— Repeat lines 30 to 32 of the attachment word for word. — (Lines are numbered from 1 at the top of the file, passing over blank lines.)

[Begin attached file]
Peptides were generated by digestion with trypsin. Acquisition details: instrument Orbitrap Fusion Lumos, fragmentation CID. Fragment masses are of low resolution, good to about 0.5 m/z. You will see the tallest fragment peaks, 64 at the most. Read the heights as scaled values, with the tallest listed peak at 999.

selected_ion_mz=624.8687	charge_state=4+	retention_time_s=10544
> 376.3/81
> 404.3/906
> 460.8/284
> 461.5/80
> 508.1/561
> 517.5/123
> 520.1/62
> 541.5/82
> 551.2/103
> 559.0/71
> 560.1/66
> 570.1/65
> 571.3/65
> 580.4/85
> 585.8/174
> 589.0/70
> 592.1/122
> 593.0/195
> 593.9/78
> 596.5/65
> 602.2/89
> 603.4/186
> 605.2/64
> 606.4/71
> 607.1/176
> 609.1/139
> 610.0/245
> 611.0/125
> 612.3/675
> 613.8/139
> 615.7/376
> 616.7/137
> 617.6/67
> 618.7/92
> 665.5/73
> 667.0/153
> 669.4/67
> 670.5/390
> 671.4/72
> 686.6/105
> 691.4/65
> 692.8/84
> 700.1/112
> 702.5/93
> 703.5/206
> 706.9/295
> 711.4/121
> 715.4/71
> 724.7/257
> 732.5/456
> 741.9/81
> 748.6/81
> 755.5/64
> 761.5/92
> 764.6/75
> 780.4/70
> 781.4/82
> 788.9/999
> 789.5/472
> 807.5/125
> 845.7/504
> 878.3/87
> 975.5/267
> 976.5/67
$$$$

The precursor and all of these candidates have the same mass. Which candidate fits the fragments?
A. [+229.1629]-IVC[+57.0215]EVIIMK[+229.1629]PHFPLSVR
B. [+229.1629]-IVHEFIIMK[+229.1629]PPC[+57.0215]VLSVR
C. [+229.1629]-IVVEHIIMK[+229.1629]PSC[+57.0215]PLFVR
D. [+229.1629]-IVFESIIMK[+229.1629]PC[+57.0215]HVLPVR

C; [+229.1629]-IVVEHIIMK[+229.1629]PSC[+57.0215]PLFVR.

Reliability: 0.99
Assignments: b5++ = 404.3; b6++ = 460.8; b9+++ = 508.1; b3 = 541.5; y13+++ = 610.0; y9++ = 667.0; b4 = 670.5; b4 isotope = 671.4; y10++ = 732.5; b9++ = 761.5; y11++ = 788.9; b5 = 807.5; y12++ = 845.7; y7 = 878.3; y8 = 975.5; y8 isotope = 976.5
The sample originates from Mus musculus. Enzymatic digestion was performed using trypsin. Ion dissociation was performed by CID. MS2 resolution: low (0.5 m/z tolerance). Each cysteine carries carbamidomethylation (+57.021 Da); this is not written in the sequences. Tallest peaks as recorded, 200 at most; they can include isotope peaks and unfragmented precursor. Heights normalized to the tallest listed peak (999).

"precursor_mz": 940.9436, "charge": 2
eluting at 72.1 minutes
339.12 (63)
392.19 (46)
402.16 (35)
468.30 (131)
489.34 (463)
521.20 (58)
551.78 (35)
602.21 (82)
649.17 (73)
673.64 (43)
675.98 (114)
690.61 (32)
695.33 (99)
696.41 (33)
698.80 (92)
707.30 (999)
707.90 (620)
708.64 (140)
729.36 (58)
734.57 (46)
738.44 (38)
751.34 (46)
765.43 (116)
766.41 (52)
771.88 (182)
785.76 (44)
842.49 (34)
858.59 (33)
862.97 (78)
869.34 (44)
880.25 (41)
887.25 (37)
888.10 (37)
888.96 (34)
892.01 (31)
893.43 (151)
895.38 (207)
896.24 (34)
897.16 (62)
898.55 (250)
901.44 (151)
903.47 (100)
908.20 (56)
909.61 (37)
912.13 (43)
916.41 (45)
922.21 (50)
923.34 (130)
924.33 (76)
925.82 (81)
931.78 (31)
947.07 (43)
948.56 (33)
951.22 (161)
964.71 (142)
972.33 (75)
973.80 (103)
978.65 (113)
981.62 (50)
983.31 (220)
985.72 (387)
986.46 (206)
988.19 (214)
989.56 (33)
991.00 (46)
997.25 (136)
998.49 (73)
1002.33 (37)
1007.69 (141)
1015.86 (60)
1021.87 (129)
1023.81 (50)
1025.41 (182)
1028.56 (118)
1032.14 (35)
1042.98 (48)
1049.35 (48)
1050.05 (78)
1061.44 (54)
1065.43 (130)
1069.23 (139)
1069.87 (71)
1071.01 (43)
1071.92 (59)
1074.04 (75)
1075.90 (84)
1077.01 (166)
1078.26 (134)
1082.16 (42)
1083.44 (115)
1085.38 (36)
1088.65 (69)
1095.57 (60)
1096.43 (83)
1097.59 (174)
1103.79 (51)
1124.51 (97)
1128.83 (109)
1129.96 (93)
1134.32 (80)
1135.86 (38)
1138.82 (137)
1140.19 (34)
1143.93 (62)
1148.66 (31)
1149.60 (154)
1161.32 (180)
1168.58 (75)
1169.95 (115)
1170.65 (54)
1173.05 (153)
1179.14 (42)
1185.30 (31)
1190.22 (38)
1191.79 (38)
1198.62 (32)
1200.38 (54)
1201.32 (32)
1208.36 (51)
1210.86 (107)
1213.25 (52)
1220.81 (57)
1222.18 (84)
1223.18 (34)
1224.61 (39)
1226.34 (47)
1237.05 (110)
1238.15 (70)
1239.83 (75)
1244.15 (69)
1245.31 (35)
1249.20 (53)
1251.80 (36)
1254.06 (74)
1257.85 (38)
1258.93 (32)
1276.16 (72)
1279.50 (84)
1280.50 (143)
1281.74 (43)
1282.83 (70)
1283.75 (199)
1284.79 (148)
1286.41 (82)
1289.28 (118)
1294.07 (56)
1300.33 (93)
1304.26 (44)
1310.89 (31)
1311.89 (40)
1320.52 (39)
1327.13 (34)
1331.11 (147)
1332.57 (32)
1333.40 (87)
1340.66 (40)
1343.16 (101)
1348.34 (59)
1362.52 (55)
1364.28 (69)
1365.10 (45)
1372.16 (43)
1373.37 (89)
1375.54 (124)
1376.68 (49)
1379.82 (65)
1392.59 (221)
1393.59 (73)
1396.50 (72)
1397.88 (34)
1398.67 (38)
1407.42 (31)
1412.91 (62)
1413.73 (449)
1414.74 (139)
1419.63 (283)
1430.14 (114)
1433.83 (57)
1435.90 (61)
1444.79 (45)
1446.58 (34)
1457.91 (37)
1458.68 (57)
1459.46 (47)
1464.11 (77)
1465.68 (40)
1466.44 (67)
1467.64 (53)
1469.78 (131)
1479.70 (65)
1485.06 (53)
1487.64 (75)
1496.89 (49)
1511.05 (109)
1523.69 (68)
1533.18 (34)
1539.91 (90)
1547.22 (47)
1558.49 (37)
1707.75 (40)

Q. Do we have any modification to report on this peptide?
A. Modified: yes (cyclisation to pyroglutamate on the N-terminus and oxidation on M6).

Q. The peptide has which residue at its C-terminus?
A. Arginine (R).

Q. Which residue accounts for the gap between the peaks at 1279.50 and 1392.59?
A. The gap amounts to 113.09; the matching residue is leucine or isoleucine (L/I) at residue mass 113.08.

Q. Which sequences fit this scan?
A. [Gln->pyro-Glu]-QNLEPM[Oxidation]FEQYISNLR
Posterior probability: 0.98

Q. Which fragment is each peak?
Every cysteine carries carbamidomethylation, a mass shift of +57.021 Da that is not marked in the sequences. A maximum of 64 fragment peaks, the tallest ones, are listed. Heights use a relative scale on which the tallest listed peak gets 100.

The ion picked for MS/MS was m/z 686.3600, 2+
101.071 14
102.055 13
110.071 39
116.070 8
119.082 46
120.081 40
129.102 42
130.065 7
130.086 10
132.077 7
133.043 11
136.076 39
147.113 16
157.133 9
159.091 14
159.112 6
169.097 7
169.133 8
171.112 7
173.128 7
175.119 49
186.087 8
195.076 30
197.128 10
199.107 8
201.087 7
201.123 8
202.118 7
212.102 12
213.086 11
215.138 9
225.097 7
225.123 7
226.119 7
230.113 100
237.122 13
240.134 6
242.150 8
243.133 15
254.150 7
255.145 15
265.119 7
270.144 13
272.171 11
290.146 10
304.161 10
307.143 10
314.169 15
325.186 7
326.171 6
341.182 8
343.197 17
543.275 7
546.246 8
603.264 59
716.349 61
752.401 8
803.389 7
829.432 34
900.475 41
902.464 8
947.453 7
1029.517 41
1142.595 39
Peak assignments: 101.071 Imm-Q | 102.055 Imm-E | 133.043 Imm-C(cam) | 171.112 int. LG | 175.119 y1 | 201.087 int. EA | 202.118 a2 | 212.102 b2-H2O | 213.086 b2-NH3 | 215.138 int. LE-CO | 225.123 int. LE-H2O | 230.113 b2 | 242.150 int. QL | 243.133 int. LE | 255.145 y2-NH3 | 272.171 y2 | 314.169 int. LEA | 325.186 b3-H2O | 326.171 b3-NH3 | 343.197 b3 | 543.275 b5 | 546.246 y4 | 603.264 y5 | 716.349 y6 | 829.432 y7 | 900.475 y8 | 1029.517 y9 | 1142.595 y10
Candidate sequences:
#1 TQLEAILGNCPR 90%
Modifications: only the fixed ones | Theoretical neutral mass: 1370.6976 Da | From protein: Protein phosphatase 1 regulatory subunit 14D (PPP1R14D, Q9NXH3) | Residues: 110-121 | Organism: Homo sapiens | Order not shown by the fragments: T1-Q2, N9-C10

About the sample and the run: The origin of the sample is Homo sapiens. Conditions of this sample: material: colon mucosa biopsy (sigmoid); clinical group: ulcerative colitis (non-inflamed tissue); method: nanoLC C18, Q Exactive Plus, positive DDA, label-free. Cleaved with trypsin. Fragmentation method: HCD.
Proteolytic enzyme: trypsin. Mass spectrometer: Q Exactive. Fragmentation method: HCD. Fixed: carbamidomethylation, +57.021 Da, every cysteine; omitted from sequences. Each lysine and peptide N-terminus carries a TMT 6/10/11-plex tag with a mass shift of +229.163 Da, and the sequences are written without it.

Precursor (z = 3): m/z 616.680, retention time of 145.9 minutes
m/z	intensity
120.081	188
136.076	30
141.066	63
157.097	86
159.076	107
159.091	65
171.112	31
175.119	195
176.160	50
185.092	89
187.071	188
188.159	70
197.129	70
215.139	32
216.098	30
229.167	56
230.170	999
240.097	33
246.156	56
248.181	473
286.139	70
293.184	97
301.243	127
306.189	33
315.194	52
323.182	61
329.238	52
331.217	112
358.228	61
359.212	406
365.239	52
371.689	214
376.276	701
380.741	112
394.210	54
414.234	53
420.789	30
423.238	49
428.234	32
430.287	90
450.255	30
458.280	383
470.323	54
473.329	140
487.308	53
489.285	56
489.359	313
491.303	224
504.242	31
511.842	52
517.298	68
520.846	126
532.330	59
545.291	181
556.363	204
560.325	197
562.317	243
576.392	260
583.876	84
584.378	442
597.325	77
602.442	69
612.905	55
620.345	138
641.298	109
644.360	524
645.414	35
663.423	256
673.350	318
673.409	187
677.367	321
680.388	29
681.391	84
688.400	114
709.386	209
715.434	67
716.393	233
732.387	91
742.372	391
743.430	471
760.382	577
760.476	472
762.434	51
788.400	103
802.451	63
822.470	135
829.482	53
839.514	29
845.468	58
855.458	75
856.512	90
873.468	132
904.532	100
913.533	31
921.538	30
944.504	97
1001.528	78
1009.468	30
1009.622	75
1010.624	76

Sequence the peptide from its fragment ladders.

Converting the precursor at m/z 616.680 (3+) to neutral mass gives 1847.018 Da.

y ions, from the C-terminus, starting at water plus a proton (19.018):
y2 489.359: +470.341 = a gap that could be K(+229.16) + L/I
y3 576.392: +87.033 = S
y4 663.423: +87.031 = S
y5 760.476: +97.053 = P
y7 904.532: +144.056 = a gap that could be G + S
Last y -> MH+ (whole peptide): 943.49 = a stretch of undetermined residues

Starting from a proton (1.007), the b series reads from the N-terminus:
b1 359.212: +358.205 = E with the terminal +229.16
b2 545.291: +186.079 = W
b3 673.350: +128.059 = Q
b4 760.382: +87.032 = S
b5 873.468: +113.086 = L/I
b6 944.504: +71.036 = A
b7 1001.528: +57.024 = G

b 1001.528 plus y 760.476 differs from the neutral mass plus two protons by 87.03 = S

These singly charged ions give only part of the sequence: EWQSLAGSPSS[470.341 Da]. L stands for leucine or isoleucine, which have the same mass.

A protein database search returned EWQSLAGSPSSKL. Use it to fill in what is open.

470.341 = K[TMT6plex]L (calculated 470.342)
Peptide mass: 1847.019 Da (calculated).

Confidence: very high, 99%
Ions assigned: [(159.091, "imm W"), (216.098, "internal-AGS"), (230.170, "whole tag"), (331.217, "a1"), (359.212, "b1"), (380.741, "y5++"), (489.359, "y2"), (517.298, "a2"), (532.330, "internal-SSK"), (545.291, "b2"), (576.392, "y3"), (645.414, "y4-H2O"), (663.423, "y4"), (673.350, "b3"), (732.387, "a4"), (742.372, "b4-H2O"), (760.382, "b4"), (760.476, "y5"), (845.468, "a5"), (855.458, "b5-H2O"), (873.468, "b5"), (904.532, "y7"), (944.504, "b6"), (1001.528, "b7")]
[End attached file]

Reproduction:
> 611.0/125
> 612.3/675
> 613.8/139